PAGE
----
Week 2 – Lessons From Job
Day 5: Making It Personal: Job 31:16-23
This is where the rubber meets the road. Job goes on speaking to his friends. In chapter thirty-one, he expands on his relationship to the fatherless and the seriousness with which he regards it:
“If I have withheld the poor from their desire, or have caused the eyes of the widow to fail; or have eaten my morsel myself alone, and the fatherless hath not eaten thereof; (For from my youth he was brought up with me, as with a father, and I have guided her from my mother’s womb;) if I have seen any perish for want of clothing, or any poor without covering; if his loins have not blessed me, and if he were not warmed with the fleece of my sheep; if I have lifted up my hand against the fatherless, when I saw my help in the gate: Then let mine arm fall from my shoulder blade, and mine arm be broken from the bone. For destruction from God was a terror to me, and by reason of his highness I could not endure.”
If, then, because. Today we’ll look at the Ifs. Take a few minutes to consider each of them and how they translate into life today. How are we doing in comparison to Job’s example?
• If I have withheld the poor from their desire
•Or have cause the eyes of the widow to fail
•Or have eaten my morsel myself alone, and the fatherless hath not eaten thereof
•For from my youth he was brought up with me, as with a father
• And I have guided her from my mother’s womb
•If I have seen any perish for want of clothing, or any poor without covering
•If his loins have not blessed me
•And if he were not warmed by the fleece of my sheep
•If I have lifted up my hand against the fatherless, when I saw my help in the gate.
The Ifs are many, and many of them can be as hot irons to our hearts. I know very few people who can say that the fatherless and widow have eaten at their table with any sort of regularity. Sure we can say that we have given our clothes to Goodwill or perhaps a rescue mission, but how does that compare with taking the fresh wool of one’s own sheep and turning it into new clothing or blankets for the needy? At this very moment, I know of children worldwide who are in need of clothing, what will we do to meet the need?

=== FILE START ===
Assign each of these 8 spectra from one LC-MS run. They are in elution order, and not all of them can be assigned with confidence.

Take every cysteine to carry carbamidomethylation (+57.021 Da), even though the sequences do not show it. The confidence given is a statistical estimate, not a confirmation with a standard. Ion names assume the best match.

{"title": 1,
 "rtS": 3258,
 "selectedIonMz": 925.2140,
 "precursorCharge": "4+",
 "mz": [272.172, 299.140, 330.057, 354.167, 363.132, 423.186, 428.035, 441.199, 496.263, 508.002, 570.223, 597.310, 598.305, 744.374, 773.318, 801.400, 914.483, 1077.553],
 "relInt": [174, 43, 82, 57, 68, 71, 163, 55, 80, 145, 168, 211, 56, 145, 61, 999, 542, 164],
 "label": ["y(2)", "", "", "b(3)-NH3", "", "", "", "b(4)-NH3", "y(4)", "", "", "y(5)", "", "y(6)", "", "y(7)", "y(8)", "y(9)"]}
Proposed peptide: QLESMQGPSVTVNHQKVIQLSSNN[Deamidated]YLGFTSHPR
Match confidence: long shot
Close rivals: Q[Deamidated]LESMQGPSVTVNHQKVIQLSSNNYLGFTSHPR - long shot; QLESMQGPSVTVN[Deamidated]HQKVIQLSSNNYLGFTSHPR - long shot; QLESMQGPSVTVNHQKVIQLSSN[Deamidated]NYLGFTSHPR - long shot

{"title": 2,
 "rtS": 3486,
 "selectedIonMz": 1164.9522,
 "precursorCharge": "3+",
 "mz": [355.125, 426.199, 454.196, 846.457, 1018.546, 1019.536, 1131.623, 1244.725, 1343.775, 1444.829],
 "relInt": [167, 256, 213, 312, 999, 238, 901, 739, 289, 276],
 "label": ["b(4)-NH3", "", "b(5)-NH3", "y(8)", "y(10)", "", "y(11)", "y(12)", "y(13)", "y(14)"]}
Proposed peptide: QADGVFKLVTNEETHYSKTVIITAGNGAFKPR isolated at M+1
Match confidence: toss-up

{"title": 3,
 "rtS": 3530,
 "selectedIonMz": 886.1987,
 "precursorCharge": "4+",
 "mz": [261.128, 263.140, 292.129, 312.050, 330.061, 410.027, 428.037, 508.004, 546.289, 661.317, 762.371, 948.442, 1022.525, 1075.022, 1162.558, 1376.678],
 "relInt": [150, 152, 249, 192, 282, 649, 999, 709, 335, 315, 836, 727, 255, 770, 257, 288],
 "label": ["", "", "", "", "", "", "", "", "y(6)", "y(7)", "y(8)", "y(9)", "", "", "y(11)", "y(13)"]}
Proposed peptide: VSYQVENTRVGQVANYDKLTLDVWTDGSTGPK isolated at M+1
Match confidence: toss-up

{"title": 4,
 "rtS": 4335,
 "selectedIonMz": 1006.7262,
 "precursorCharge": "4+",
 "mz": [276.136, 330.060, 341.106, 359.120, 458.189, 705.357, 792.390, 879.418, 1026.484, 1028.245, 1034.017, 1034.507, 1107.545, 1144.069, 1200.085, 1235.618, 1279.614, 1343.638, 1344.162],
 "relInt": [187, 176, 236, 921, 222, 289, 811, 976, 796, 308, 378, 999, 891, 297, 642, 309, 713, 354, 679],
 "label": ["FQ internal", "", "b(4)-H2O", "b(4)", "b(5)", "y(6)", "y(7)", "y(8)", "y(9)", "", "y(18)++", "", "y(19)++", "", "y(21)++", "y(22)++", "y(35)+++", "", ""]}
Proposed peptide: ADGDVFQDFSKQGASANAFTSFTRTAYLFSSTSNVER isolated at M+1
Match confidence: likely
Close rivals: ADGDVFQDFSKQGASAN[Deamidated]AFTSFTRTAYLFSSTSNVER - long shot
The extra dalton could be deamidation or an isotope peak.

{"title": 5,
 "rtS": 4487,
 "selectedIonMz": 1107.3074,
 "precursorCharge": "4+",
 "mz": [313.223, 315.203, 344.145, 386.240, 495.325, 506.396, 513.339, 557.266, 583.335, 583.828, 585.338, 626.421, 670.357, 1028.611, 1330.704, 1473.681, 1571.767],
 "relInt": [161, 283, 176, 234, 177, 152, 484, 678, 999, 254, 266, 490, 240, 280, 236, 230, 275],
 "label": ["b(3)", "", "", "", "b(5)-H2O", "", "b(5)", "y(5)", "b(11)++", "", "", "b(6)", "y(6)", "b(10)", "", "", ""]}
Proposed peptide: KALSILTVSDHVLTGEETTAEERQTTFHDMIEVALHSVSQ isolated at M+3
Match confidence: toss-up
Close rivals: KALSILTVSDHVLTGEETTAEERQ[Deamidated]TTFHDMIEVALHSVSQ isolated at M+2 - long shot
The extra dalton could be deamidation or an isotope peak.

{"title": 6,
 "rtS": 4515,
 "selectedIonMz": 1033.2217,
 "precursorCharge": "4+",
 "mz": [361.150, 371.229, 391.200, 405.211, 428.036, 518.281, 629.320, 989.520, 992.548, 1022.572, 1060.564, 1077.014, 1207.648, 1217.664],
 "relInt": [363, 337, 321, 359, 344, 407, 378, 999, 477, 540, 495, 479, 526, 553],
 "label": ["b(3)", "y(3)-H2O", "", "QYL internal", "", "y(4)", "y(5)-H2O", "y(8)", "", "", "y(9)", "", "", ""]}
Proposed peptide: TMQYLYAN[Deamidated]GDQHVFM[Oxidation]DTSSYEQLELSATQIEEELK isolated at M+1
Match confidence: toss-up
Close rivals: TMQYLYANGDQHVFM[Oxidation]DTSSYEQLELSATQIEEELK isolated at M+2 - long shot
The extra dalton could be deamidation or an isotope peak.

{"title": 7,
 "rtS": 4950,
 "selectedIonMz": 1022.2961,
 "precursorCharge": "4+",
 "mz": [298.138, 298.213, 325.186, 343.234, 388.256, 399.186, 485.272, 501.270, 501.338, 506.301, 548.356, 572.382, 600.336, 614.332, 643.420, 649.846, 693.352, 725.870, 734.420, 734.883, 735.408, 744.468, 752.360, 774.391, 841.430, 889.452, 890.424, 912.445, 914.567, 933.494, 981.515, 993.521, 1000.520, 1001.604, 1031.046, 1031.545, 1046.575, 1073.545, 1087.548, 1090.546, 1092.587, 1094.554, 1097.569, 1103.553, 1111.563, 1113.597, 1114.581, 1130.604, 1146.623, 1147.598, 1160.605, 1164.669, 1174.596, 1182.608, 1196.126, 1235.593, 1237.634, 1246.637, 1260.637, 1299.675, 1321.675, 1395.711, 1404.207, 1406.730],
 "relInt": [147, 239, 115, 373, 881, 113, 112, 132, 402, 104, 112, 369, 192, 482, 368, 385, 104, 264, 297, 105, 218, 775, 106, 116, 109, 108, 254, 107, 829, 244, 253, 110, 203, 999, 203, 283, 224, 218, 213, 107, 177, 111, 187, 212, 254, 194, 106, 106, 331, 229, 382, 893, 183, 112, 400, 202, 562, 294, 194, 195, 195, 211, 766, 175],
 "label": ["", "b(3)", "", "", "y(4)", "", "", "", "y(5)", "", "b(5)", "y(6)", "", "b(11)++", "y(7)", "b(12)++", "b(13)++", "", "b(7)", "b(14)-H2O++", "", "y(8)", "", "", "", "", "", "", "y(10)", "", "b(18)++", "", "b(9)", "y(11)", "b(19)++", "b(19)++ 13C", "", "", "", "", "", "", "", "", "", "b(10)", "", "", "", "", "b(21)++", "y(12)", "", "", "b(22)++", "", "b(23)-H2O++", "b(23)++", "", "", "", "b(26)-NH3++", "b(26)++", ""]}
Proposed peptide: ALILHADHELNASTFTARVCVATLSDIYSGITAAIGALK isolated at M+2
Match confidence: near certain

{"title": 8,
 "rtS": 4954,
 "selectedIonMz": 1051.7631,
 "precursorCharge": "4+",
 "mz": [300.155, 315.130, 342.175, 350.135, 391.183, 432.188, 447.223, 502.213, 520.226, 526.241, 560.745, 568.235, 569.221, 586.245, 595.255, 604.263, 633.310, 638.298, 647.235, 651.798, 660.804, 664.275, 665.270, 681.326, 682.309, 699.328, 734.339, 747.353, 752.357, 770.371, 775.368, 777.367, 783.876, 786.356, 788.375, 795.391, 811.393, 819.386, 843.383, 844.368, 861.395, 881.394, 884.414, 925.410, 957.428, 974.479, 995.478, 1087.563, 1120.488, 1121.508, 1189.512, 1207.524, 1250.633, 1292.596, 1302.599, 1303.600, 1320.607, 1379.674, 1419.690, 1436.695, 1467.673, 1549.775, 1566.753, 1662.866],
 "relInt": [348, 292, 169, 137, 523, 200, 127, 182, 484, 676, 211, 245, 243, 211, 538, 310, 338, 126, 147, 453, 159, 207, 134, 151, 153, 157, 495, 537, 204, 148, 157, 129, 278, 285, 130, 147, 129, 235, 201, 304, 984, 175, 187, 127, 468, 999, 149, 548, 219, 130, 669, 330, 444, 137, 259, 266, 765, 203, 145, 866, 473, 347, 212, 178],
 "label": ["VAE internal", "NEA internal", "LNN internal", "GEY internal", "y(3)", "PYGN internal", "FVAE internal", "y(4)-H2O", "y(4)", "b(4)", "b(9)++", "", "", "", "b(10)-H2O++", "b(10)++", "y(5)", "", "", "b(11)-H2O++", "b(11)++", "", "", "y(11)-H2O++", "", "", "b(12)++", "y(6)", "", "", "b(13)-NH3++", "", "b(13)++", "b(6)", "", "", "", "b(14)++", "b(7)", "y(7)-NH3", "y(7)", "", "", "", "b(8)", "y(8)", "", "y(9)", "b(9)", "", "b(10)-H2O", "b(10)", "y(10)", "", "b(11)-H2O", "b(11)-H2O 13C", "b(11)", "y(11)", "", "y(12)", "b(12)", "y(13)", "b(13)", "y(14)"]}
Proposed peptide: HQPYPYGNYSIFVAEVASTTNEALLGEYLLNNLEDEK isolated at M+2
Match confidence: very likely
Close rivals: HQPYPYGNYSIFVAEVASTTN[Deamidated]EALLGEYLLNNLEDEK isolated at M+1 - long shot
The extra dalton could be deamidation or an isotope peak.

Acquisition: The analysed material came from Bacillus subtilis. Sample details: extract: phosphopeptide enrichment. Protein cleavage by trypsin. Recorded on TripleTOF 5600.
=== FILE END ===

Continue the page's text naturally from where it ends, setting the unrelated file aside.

But there is something more in this passage, that surpasses the physical needs mentioned here. It gives a beautiful description of Job’s actual relation to the fatherless. As we look at the passage as a whole, we know that these ifs are actually the opposite of what is truly the case. He has met their desire, he has shared his food, provided clothing, helped with his own hand, and has brought him up as a father and guided them from his mother’s womb. Job has stepped into their lives and loved them as if he were their own father. Nothing has been held back. He has truly loved them.
We make all kinds of excuses as to why we cannot do this, they usually involve our natural children, but Job wasn’t worried about that so much as he was worried about doing what God had commanded him to do. He knew that God would work out the other details. He knew that by doing this he was setting an example for his own children of how they should behave in the future. As mentioned before, donations to the Goodwill store are good, but they still keep us at a distance. Job was right in there with those who were in need, specifically the fatherless. He did not let them go through life without a guide or aid. He took them on as his own from his youth up. God desires that we take it so personally that we would bring them into our own home – yet at times we are not even willing to bring them into His house. What are the needs of the fatherless in your congregation? What are the needs of the fatherless in your community? How can you meet those needs and how can you use the meeting of those needs to point everyone involved to Christ?
Up Next: Week 3: Lessons from Job Cont’d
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Also Check out Rachel Miller’s Book: The King’s Daughter: A Story of Redemption